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Why Robots will put the “Human” back into Human Resources

Ronnie Toerien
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No-one, they say, is safe from the rise of the robots. From sales, to manufacturing to HR to journalism, today’s headlines would suggest Asimov’s first law of robotics – that machines may not injure a human being – has been broken almost before the robot age has begun. Industries and careers will indeed change, in some cases dramatically, but rather than making us all redundant robots will more likely do what has always been promised of them: remove the drudgery of admin tasks and enable people to undertake more fulfilling and productive work.

Human Resources provides the perfect platform for robots and AI to prove they are a blessing rather than curse – not only for HR professionals themselves, but for employees throughout the organisation.

As in so many careers – teaching springs to mind – HR specialists begin their careers full of idealism. They dream of how they will help create a happier, more productive workforce. Before long, however, they find that much of their time (up to two days a week, according to research) is spent on time-consuming administration like employee on-boarding, consolidating staff feedback, and answering the same simple questions over and over again.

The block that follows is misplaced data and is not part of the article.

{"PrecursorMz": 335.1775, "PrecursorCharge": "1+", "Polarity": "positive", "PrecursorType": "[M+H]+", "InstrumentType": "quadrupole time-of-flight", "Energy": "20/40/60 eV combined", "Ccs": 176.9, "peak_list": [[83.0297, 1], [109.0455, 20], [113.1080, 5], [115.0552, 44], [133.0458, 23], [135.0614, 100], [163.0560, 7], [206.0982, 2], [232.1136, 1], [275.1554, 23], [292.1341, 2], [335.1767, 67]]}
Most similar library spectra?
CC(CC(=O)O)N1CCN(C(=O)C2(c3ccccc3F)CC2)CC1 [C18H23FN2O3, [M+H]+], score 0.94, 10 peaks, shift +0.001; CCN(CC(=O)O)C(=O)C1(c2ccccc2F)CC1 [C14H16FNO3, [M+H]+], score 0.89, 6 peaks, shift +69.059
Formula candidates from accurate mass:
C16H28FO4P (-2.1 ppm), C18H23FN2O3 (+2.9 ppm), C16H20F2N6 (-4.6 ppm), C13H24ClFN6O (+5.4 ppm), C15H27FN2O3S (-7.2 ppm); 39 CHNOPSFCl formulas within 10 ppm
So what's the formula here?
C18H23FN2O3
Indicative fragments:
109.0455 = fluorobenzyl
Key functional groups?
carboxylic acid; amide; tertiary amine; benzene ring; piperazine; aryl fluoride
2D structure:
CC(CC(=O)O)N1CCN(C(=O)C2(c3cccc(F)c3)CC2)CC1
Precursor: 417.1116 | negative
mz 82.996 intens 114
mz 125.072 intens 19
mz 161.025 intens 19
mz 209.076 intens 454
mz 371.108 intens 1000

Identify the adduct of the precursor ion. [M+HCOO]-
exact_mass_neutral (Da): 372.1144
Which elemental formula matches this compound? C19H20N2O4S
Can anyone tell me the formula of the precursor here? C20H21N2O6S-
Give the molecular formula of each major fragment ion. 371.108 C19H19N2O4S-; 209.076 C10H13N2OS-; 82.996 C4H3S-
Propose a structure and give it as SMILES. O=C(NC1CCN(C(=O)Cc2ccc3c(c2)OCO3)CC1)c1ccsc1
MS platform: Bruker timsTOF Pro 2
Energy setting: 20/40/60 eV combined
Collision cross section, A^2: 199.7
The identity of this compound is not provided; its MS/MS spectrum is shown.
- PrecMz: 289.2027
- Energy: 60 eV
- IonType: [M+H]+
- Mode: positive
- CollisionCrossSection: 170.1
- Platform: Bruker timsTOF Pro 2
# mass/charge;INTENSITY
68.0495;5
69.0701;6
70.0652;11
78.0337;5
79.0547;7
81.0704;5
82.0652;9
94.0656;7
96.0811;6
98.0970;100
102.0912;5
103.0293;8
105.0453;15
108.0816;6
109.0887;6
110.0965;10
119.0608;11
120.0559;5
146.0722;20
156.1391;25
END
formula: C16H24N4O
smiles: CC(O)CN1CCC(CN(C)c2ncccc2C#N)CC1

These are not the primary motivators that drive most young HR professionals into the field. Thankfully, this is where robots and AI can help. By automating more mundane tasks, HR professionals are freed up to concentrate on improving the happiness and wellbeing of the employees under their charge.
Why should a complex human mind be caught up answering routine questions on tax or employee benefits when workers could easily get all the answers they need from a chatbot? Why should HR teams spend hours each day on routine tasks like checking candidate references or working out holiday entitlements when these (and many others) could all be automated with today’s technologies?

The human resources department should be dedicated to fostering better employee engagement and more effective collaboration. It should be the business function that listens to workers’ needs and works to boost their wellbeing and job satisfaction; that builds bespoke career development paths and training programmes. One could argue that by allowing companies to entrust simpler functions to software AI and automation are actually putting the “human” back into HR.

These technologies also hold great strategic value for HR teams. When linked to the company’s talent management system, for instance, chatbots can also be asked to retrieve and analyse employee data at a moment’s notice. The implications for designing workflows, gathering employee feedback, designing bespoke training and other strategic initiatives are virtually limitless. It will simply fall to HR to see how much value they can extract from their technology systems.

Rather than fearing new technology, which is admittedly a natural reaction, the key for businesses is to appreciate the complementary value that human and artificial intelligence bring to the table and develop strategies that allow them to capitalise on both. As Asimov would have agreed, the secret to success is how we work with, not against the robots.


Ronnie Toerien, HR Development and Strategy leader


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